Souter cuts him off and points out that, if you draw the line too far from traditionally navigable waters, then “evil polluters” would simply “get far enough upstream and…dump anything they want to.”

Hopper counters that we don’t need Army Corps and EPA protection for that, because the polluter would be liable under existing laws – if authorities can trace a specific toxin in traditionally navigable water to a specific polluter miles away.

Souter responds that “a scientist would have to analyze the molecules and trace [them] to a specific discharge,” and Hopper agrees but sticks to his contention that no tributaries beyond major ones are covered by the CWA. He closes by saying that “every state in the nation has antipollution regulation.”

Then it’s Timothy Stoepker’s turn. He represents the Carabells and addresses both the hydrology of his clients’ property and the issue of state vs federal jurisdiction.

He points out, for example that a berm separated the Carabells’ wetland area from the adjoining drainage ditch, and argues this means there was no hydrological connection to downstream rivers.

Kennedy then asks a critical question.

“Was it also clear that, after the improvement, there would be no drainage?”

“After the improvement, there could be drainage,” answers Stoepker.

“Would that be a sufficient reason to deny a permit?” asks Kennedy later.

The conversation spins briefly into a discourse akin to the debate over the fate of Schrödinger’s Cat – if it’s not regulated until you “improve” it, and the improvement damages downstream waters, was it regulated all along? – before Scalia says, “It either is [regulated] or it isn’t. If it is, you need a permit; if it isn’t, you don’t need a permit.”

Stoepker then argues that Michigan authorities, in the form of the state court, checked all of the boxes needed for a permit, but that the Army Corps and EPA ignored its findings.

“The state [of Michigan]…found specifically that the issuance of the permit would be a better, effective method of dealing with pollution than not issuing the permit,” he says. “That was the specific finding made by the administrative law judge…after a two-week administrative trial where witnesses were cross examined and examined.”

The federal agencies, he says, “ignored those state powers given to its traditional waters and has said, ‘We’re going to ignore, number one, your claim of jurisdiction; and number two, we’re going to ignore your finding of no impact and completely disregard that.'”

“And the only reason it’s a water of the United States is that there are some puddles on this land, right?” says Scalia. “And if there were no puddles, it wouldn’t be a water of the United States. It would just be land of the United States.”

“That’s correct,” answers Stoepker, “because there’s some puddles on the land occasionally.”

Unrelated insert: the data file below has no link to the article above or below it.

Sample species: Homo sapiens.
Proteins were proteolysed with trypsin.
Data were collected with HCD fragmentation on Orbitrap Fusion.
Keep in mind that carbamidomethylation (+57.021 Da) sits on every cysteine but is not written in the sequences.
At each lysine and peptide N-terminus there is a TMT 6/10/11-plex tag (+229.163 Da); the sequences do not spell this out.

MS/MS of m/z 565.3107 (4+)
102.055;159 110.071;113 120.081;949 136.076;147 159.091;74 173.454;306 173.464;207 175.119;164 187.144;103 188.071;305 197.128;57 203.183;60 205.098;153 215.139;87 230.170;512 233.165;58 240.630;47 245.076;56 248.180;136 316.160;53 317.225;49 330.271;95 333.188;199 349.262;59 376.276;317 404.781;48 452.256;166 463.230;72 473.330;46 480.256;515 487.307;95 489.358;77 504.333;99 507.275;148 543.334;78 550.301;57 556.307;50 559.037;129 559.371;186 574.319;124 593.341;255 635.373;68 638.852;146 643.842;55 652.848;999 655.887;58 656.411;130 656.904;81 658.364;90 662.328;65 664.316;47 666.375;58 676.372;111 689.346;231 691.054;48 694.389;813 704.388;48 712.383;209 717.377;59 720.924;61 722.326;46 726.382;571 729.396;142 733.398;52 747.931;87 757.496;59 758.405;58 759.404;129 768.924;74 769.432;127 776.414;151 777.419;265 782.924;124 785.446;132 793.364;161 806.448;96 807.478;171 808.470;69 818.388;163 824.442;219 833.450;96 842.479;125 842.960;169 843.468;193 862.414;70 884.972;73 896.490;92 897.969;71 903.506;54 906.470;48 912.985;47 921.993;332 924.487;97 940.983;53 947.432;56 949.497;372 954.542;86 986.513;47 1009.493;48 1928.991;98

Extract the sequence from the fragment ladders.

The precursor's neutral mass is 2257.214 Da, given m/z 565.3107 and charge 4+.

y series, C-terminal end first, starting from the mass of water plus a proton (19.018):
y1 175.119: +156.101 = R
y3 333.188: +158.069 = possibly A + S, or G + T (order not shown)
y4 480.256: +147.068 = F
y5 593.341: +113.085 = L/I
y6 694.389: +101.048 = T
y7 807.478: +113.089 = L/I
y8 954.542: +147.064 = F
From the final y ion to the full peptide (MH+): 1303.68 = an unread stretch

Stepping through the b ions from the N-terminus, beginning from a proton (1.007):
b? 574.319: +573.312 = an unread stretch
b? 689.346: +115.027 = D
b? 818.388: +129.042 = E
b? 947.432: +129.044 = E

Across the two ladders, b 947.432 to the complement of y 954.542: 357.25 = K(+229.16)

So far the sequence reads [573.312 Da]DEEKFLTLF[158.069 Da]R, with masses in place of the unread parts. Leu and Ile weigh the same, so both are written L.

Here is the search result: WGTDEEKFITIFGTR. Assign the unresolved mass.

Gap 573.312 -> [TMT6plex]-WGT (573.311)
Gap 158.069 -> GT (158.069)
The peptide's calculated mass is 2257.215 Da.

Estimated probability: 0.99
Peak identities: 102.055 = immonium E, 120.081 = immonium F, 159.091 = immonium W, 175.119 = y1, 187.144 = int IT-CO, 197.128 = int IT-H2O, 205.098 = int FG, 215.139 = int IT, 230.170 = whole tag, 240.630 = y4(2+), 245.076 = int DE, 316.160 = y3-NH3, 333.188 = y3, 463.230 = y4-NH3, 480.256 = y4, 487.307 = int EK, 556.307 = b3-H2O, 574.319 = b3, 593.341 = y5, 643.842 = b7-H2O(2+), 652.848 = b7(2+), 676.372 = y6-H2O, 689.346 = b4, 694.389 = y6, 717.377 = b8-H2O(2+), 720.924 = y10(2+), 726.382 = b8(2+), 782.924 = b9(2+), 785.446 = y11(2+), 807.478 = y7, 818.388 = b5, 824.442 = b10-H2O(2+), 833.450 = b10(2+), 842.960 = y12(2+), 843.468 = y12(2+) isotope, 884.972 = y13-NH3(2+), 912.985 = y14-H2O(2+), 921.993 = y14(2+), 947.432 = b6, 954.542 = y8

Then it’s time for Solicitor General Paul Clement, arguing on behalf of the Army Corps and EPA.

Roberts pushes Clement to differentiate between a wetland with significant access to rivers and streams and one without one. Clement answers that a wetland has a significant access to any downstream waterbody, but he also emphasizes that protection doesn’t automatically mean prohibition.

“So, if you have a wetland, you would say a wetland with a hydrological connection to a tributary of navigable waters through one drop a year is a significant nexus to the waters of the United States?” asks Roberts. “One drop?”

“I would say, ‘All right, one drop? Fair enough,'” answers Clement. “But if there’s one drop, grant the permit.” (emphasis added)

Clement also counters Hopper’s contention that individual states will protect waters if the federal government doesn’t.

“I think it’s a bit much to ask a legislator in Wisconsin or Minnesota to stop local development in order to protect the water quality and flood control propensities of the Mississippi River in Mississippi,” he said, before taking his seat.

Story continues below

One Question, Three Answers

When the Supreme Court issued its 4-1-4 split decision four months later, on June 19, all sides claimed victory, but none were truly satisfied.

Four justices voted to affirm the lower court decisions, and five voted to overturn them, sending the cases back down to the lower court, but with new (and contradictory) guidance.

Specifically, four signed Scalia’s opinion, which said the Clean Water Act only applied to “relatively permanent, standing or continuously flowing” streams, oceans, rivers, and lakes, while one – Kennedy – reiterated the “significant nexus” rule  the court had formed in the 2001 case of  Solid Waste Agency of Northern Cook County (SWANCC) vs Army Corps of Engineers (for details, see Part Two of the series).

In Rapanos’s case, the lower court overturned his criminal conviction, but he agreed to pay a $1 million fine to the Environmental Protection Agency, without admitting guilt.

The question of what were and were not waters of the United States remains unanswered to this day.

Scalia’s Plurality Opinion